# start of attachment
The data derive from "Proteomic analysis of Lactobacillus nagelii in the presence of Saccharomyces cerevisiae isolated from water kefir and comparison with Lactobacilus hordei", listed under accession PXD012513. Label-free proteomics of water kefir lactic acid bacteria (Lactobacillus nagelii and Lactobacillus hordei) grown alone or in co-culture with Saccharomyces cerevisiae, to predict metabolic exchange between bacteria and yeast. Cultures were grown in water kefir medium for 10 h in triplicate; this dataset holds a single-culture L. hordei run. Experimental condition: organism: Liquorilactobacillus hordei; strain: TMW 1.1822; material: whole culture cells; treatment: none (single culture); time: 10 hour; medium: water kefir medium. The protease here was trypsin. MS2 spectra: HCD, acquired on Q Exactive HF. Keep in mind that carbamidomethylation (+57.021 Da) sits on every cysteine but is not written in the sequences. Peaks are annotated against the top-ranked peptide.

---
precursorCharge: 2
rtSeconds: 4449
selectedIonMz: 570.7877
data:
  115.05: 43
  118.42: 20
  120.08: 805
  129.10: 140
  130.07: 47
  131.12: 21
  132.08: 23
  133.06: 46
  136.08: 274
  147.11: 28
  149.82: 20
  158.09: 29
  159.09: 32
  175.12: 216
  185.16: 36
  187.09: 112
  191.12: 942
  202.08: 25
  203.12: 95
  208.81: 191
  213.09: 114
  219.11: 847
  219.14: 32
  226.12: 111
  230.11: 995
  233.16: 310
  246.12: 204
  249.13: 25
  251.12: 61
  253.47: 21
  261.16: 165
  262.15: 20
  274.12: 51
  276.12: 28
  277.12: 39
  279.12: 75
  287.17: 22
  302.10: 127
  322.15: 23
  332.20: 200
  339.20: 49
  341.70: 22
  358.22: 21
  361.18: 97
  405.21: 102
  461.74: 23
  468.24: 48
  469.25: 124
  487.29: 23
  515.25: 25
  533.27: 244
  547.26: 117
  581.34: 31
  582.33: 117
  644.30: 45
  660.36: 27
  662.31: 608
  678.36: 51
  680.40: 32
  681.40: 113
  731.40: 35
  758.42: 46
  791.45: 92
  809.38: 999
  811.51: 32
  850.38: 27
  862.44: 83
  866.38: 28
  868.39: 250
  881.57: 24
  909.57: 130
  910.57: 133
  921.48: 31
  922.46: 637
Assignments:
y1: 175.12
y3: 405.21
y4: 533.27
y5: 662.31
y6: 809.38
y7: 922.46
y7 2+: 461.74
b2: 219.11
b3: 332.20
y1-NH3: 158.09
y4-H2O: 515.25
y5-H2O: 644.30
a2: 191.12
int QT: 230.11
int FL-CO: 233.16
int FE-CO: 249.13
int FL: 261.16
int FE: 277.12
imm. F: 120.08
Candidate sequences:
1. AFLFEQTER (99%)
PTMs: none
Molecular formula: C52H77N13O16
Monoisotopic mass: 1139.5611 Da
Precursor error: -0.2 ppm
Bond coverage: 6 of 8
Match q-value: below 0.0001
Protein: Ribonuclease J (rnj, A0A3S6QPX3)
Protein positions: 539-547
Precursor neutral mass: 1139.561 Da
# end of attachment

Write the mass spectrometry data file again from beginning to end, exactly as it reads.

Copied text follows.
The data derive from "Proteomic analysis of Lactobacillus nagelii in the presence of Saccharomyces cerevisiae isolated from water kefir and comparison with Lactobacilus hordei", listed under accession PXD012513. Label-free proteomics of water kefir lactic acid bacteria (Lactobacillus nagelii and Lactobacillus hordei) grown alone or in co-culture with Saccharomyces cerevisiae, to predict metabolic exchange between bacteria and yeast. Cultures were grown in water kefir medium for 10 h in triplicate; this dataset holds a single-culture L. hordei run. Experimental condition: organism: Liquorilactobacillus hordei; strain: TMW 1.1822; material: whole culture cells; treatment: none (single culture); time: 10 hour; medium: water kefir medium. The protease here was trypsin. MS2 spectra: HCD, acquired on Q Exactive HF. Keep in mind that carbamidomethylation (+57.021 Da) sits on every cysteine but is not written in the sequences. Peaks are annotated against the top-ranked peptide.

---
precursorCharge: 2
rtSeconds: 4449
selectedIonMz: 570.7877
data:
  115.05: 43
  118.42: 20
  120.08: 805
  129.10: 140
  130.07: 47
  131.12: 21
  132.08: 23
  133.06: 46
  136.08: 274
  147.11: 28
  149.82: 20
  158.09: 29
  159.09: 32
  175.12: 216
  185.16: 36
  187.09: 112
  191.12: 942
  202.08: 25
  203.12: 95
  208.81: 191
  213.09: 114
  219.11: 847
  219.14: 32
  226.12: 111
  230.11: 995
  233.16: 310
  246.12: 204
  249.13: 25
  251.12: 61
  253.47: 21
  261.16: 165
  262.15: 20
  274.12: 51
  276.12: 28
  277.12: 39
  279.12: 75
  287.17: 22
  302.10: 127
  322.15: 23
  332.20: 200
  339.20: 49
  341.70: 22
  358.22: 21
  361.18: 97
  405.21: 102
  461.74: 23
  468.24: 48
  469.25: 124
  487.29: 23
  515.25: 25
  533.27: 244
  547.26: 117
  581.34: 31
  582.33: 117
  644.30: 45
  660.36: 27
  662.31: 608
  678.36: 51
  680.40: 32
  681.40: 113
  731.40: 35
  758.42: 46
  791.45: 92
  809.38: 999
  811.51: 32
  850.38: 27
  862.44: 83
  866.38: 28
  868.39: 250
  881.57: 24
  909.57: 130
  910.57: 133
  921.48: 31
  922.46: 637
Assignments:
y1: 175.12
y3: 405.21
y4: 533.27
y5: 662.31
y6: 809.38
y7: 922.46
y7 2+: 461.74
b2: 219.11
b3: 332.20
y1-NH3: 158.09
y4-H2O: 515.25
y5-H2O: 644.30
a2: 191.12
int QT: 230.11
int FL-CO: 233.16
int FE-CO: 249.13
int FL: 261.16
int FE: 277.12
imm. F: 120.08
Candidate sequences:
1. AFLFEQTER (99%)
PTMs: none
Molecular formula: C52H77N13O16
Monoisotopic mass: 1139.5611 Da
Precursor error: -0.2 ppm
Bond coverage: 6 of 8
Match q-value: below 0.0001
Protein: Ribonuclease J (rnj, A0A3S6QPX3)
Protein positions: 539-547
Precursor neutral mass: 1139.561 Da